CYCLOPEDIA OF NZ 1897

Wellington Province



Mr. A. Collins




TRADE SOCIETIES:

COLLINS, Andrew, Mr.

Pages 553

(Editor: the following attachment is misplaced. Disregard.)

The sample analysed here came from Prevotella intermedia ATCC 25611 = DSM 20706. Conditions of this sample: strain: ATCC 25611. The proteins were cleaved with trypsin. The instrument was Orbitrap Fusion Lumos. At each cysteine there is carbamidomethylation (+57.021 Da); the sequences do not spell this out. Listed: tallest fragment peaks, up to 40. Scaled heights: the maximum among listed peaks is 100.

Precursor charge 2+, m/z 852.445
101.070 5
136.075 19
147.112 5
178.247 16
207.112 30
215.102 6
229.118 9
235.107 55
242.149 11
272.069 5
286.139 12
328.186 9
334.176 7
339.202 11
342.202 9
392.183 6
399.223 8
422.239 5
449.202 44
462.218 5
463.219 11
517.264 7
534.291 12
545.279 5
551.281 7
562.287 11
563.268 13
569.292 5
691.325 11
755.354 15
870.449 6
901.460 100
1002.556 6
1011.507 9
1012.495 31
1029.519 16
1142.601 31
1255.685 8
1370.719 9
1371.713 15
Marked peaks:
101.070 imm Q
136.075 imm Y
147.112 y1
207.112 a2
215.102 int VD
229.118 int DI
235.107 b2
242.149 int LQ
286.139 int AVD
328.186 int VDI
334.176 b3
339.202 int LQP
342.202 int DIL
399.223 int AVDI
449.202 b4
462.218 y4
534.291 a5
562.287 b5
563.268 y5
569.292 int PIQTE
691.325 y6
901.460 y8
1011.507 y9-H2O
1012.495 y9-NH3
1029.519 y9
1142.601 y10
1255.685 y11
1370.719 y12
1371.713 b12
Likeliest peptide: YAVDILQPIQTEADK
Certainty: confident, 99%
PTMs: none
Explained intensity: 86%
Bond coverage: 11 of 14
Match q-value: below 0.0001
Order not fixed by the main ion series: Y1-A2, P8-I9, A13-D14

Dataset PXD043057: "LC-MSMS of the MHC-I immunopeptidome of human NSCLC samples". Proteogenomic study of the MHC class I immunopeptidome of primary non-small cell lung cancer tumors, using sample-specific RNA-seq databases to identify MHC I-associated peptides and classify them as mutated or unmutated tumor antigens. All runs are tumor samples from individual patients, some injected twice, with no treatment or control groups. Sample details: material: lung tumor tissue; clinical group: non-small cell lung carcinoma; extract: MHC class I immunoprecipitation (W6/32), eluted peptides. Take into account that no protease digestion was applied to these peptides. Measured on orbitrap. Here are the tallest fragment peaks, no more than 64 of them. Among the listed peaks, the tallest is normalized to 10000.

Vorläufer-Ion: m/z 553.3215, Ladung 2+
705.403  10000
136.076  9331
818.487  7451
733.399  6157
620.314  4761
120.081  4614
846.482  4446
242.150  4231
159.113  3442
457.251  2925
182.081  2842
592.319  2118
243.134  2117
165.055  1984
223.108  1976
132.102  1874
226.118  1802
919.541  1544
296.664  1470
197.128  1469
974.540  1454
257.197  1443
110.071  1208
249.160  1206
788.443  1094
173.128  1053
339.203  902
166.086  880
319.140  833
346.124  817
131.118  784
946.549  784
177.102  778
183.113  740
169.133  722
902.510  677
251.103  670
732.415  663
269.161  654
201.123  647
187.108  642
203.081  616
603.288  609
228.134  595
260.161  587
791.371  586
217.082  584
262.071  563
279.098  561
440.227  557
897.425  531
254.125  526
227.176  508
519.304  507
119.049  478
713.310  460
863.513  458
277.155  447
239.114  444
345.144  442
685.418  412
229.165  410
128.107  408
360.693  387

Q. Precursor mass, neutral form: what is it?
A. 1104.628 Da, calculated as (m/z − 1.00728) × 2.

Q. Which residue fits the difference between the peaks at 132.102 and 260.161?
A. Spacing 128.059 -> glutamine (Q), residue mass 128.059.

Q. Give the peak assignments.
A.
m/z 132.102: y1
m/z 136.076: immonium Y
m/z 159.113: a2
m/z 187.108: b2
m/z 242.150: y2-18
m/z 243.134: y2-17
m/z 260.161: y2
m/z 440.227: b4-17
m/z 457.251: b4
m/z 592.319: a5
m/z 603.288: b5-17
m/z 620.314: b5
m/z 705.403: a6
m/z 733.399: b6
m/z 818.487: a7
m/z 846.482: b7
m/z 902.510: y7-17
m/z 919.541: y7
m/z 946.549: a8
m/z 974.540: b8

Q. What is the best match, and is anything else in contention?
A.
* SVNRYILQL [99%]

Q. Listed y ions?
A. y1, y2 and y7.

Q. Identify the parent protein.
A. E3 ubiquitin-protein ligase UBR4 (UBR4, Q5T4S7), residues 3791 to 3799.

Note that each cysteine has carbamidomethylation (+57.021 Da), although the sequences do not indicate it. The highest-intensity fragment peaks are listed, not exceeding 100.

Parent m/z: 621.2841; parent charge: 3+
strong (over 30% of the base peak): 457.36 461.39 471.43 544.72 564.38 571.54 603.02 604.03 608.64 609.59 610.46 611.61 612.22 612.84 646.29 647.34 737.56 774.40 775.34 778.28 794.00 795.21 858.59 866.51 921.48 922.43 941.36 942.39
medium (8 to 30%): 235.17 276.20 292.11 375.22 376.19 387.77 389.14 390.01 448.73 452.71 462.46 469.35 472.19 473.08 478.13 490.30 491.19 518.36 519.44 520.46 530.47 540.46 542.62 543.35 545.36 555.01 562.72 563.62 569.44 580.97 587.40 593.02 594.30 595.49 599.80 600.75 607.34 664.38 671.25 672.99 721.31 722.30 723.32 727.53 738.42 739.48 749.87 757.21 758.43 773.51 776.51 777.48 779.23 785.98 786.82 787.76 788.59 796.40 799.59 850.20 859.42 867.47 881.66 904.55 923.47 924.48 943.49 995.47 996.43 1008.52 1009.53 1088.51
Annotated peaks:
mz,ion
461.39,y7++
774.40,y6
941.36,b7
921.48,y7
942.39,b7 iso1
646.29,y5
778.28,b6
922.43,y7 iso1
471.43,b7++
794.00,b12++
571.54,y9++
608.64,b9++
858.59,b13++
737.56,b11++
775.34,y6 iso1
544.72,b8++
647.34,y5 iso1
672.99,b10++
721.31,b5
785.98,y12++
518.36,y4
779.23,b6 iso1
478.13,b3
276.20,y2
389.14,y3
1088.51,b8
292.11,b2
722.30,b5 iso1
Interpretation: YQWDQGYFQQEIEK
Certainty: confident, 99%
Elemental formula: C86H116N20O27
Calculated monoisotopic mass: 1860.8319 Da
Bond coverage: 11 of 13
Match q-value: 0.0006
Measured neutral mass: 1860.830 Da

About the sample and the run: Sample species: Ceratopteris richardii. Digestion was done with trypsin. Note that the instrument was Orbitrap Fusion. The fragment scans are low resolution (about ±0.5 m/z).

Mr. Andrew Collins, J.P., ex-President of the Eight Hours Demonstration Committee of Wellington, has been a prominent labour leader for many years. He was born in Egham, Surrey, England, in 1850; at fifteen he was apprenticed as a baker in London and completed his time in 1870. Two years later he was engaged as cook on the ship "Halcione," and made two trips to New Zealand with emigrants. On the second occasion the passengers to the number of 350 were quarantined at Soames Island for a period of six weeks, and upon Mr. Collins devolved the duty of cooking the food for this large number of persons. Finding the appliances then provided at the Island wholly inadequate for the purpose, he had recourse to an expedient known as a "crow's nest" - an arrangement of trenches dug in the ground and connecting with a central pit over which a rough chimney is constructed. By this means the flames and heat from fires built at the outer ends of the trenches are conducted along the trenches, on which the cooking vessels are placed, to the central chimney. It was in this rude contrivance that Mr. Collins carried on his duties in the open air for the whole period with eminently satisfactory results, so much so that Dr. Johnson, the Government Health Officer who was in charge at that time, presented him with a testimonial complimenting him on his ingenuity. Determining for the future to make the Colony his home, Mr. Collins found employment with Mr. S. Scott, of Wellington, for six months, and afterwards with Mr. W. Freeman, with whom he has since continued, a period covering twenty-three years. Mr. Collins' connection with trades' unionism dates from the time of his apprenticeship in London, at which time, what is now known as the "old" trades' unionism, held full sway. This he describes as differing from the "new" unionism in that the union was then more of a social club and benefit society. To Mr. Collins is due the credit of having formed the existing Bakers' Union, one of the most complete of its kind in the colonies, embracing as it does every journeyman baker within the provincial district. Four times previously were the bakers formed into a union, only to fall away again, and it was not till the year 1888 that the present successful Union was established. On each occasion Mr. Collins took a foremost part in the work, nothing daunted by previous failures, and it was with unalloyed satisfaction that he finally saw his efforts, and those of Mr. McEwen, of the firm of Messrs. McEwen and Churchill, who assisted him on the last occasion, crowned with success. Since then Mr. Collins has been continually closely identified with its management, and now holds office as its president for the fifth year, during which time he has been very successful in settling in an amicable manner disputes which have arisen with employers. In 1888 Mr. Collins assisted in forming the Wellington Trades' Council, and has held a seat on it ever since as a delegate of the Bakers' Union. Since its inception the Council has been engaged in four large strikes - the maritime strike, the Petone Woollen Mill strike and two tramway strikes - in all of which Mr. Collins has rendered valuable aid to the labour cause. Outside of labour matters he has been assiduous in his attendance at meetings of the Council and has held at different times the offices of vice-president, treasurer and trustee, besides representing the Council at three interprovincial conferences. Mr. Collins is also a vice-president of the Anti-Chinese League, and has held office as president of the Eight Hours Demonstration Committee for a period of three years. As a director of the New Zealand Times Company in the interest of labour he has carefully guarded the welfare of the employees, and the good feeling existing between them and those entrusted with the management of the paper is largely the result of his influence. In 1874 Mr. Collins was married to Miss Catherine Lilias Hutchison, of Wellington, and they have a family of eight children. In 1893 he was appointed a Justice of the Peace by the Ballance Government.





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